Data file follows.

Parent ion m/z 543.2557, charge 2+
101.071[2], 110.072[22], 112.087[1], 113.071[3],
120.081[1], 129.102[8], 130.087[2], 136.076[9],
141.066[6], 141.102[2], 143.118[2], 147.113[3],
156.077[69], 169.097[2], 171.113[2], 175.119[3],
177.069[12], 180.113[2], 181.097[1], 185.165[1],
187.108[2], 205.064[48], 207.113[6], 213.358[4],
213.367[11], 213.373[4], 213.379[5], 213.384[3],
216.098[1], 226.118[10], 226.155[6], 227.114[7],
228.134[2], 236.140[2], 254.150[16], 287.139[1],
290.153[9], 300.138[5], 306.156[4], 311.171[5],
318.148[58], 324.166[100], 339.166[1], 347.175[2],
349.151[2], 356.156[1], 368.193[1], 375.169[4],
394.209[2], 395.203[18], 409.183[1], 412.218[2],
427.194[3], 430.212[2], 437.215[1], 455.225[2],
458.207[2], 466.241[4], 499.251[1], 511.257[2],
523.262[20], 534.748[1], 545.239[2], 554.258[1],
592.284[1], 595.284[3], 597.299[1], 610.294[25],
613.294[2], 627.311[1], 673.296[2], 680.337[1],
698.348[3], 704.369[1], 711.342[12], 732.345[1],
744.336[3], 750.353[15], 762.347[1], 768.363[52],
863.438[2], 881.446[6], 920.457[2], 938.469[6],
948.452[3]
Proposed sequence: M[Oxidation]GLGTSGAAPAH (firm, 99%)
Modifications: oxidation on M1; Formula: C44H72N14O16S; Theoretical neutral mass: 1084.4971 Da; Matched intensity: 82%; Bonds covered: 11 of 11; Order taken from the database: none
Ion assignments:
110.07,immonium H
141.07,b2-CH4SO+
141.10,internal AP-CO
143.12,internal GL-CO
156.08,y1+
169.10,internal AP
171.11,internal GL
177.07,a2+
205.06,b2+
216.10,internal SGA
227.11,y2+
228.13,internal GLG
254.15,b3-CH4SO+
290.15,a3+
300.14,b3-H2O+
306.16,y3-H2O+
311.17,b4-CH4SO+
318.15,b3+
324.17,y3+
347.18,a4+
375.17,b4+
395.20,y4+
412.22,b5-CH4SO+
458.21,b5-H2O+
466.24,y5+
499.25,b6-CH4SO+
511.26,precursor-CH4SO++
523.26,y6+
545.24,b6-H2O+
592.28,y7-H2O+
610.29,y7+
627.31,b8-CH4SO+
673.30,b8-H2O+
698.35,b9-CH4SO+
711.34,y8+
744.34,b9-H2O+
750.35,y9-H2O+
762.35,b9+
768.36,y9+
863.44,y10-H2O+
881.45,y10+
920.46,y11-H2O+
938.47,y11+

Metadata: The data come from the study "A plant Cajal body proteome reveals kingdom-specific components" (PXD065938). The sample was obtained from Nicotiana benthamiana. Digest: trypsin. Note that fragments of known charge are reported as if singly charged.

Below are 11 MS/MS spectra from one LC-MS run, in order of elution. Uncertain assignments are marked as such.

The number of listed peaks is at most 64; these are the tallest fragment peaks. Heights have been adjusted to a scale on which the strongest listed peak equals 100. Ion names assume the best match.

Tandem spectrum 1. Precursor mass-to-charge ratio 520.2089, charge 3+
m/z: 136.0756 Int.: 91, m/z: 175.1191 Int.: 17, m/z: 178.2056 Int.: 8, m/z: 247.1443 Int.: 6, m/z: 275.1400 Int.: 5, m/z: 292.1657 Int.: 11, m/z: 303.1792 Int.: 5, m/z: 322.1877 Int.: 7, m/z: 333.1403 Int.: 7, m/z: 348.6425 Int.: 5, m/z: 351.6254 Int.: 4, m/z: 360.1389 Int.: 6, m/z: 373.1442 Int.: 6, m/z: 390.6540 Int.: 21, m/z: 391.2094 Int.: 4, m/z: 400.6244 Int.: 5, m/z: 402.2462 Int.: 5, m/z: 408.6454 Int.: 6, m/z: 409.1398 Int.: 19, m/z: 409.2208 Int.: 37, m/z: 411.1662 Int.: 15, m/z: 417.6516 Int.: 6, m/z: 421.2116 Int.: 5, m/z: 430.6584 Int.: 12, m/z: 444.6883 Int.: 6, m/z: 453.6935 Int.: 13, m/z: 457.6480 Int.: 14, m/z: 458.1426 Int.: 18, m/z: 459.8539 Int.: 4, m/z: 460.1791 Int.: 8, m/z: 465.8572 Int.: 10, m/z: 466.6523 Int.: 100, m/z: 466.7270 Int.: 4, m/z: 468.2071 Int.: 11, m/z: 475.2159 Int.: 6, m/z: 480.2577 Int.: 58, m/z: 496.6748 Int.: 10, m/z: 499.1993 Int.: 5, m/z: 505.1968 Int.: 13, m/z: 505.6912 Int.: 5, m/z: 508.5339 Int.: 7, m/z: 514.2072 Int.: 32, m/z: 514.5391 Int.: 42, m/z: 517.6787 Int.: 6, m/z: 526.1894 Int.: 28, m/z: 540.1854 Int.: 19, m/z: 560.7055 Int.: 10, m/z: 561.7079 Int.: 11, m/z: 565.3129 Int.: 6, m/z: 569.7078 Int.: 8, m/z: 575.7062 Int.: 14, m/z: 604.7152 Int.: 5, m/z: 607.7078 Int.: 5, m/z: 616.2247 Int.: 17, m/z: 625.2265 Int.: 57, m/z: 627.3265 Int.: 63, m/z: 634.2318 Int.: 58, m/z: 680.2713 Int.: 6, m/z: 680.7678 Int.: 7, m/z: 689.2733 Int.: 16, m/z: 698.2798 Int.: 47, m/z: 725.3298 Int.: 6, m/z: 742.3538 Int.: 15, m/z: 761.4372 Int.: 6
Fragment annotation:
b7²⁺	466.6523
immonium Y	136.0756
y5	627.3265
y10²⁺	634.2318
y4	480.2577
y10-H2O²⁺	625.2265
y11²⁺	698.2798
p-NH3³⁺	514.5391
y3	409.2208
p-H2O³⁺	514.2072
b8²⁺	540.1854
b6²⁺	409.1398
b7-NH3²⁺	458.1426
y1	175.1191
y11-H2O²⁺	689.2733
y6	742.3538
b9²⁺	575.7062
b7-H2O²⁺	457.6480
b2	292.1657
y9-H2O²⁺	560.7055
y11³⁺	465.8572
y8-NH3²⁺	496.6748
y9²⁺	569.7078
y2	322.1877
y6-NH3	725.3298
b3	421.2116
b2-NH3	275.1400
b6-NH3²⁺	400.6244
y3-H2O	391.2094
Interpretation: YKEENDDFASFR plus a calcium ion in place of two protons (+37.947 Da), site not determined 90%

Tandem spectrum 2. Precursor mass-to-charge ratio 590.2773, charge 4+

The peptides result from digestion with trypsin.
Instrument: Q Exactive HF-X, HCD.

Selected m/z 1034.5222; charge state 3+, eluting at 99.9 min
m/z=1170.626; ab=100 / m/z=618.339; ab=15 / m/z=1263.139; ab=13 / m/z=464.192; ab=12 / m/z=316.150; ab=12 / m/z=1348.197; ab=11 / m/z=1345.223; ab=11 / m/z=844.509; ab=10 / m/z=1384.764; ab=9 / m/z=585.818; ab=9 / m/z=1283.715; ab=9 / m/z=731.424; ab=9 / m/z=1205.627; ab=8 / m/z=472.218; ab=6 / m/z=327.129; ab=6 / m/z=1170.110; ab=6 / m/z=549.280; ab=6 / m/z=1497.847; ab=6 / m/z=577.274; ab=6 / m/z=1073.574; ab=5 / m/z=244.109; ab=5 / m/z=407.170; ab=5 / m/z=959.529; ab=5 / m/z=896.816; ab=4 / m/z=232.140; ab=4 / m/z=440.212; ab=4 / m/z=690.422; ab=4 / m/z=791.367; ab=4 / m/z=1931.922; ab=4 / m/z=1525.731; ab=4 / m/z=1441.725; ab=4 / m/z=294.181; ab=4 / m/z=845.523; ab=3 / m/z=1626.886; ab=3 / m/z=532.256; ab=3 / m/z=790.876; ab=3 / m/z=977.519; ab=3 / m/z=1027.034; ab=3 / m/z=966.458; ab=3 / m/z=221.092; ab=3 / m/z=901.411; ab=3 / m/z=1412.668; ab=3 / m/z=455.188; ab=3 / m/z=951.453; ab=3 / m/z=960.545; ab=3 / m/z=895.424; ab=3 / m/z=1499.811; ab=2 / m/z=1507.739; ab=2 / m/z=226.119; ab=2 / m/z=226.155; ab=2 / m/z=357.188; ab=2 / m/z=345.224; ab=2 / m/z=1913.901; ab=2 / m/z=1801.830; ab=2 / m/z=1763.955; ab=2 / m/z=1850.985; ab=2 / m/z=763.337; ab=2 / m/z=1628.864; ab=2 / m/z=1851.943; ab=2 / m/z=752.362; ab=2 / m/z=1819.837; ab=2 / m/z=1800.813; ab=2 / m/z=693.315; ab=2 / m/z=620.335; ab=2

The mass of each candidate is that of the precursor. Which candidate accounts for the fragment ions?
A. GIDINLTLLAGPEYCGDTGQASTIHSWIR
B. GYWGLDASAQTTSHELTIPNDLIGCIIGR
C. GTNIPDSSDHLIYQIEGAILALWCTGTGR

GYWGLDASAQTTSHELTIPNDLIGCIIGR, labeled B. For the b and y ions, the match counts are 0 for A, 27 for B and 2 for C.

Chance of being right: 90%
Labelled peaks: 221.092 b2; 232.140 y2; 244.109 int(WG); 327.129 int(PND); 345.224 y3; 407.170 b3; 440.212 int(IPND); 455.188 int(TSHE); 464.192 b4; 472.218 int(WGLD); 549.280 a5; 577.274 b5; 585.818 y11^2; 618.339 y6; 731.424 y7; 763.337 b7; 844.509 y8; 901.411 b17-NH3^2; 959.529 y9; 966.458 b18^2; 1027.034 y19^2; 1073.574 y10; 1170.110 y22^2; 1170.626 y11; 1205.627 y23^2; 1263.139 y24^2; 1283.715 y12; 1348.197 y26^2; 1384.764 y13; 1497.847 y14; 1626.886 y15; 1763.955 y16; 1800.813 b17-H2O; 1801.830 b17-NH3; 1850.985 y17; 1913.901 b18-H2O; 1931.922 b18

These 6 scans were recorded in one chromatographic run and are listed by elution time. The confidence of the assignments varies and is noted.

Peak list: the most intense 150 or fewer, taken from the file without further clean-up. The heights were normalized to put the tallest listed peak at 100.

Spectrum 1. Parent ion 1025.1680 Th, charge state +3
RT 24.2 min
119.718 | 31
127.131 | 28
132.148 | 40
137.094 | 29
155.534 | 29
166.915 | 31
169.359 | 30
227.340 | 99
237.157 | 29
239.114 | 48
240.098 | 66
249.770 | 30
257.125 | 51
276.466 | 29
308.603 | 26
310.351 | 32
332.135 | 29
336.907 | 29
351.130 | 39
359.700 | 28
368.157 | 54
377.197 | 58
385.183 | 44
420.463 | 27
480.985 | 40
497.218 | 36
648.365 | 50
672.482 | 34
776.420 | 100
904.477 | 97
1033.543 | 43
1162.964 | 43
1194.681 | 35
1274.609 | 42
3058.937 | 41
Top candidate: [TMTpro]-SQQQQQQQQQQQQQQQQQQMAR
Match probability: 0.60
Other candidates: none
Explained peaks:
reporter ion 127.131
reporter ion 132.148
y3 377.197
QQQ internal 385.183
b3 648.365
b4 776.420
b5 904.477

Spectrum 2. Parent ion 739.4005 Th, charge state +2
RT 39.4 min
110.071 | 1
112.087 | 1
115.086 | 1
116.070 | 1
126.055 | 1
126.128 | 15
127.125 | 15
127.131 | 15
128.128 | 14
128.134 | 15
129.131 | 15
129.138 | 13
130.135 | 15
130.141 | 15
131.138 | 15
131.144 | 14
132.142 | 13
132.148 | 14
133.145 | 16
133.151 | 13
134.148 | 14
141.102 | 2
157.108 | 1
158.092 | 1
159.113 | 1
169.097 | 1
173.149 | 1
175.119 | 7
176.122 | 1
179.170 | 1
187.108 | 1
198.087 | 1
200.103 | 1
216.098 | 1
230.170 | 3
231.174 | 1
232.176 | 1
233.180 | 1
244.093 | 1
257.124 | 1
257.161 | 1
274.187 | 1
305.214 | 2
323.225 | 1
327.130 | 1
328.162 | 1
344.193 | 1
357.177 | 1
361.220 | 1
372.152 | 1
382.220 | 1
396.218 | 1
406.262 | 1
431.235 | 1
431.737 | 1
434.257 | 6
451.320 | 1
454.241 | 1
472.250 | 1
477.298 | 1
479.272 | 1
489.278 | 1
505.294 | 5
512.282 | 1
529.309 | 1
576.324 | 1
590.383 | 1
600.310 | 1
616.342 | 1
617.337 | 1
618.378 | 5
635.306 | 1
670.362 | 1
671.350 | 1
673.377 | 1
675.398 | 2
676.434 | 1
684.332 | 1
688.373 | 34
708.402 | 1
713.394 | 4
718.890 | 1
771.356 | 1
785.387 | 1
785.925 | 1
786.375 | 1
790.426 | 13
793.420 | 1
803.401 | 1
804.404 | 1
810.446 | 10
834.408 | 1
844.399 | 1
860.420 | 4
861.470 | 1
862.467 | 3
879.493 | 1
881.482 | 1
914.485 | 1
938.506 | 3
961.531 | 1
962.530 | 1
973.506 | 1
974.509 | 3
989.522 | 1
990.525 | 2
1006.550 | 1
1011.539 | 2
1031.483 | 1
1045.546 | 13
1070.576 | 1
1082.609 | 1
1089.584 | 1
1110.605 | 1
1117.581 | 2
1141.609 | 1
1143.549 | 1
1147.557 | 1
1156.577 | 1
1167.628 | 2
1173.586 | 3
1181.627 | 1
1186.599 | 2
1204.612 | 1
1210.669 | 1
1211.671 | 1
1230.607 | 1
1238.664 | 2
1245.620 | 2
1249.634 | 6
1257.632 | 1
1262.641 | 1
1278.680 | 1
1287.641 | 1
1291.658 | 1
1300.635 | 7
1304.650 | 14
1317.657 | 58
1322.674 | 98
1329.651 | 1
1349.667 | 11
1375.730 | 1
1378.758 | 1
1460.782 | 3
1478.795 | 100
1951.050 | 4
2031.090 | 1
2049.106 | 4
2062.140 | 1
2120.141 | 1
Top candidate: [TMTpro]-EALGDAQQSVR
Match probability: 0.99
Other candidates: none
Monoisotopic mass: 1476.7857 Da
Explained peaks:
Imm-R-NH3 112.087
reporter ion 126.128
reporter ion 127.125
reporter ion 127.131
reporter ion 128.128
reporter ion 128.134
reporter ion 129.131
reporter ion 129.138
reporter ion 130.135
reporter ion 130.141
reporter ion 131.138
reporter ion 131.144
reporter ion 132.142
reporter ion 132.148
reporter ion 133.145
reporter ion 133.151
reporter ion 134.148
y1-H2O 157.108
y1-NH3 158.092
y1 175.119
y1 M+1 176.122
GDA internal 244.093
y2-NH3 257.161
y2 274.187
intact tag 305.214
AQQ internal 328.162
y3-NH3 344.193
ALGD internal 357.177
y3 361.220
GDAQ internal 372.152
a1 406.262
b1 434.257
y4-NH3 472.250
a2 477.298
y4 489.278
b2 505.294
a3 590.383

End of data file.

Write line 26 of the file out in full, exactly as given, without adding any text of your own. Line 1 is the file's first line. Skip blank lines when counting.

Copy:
Ion assignments: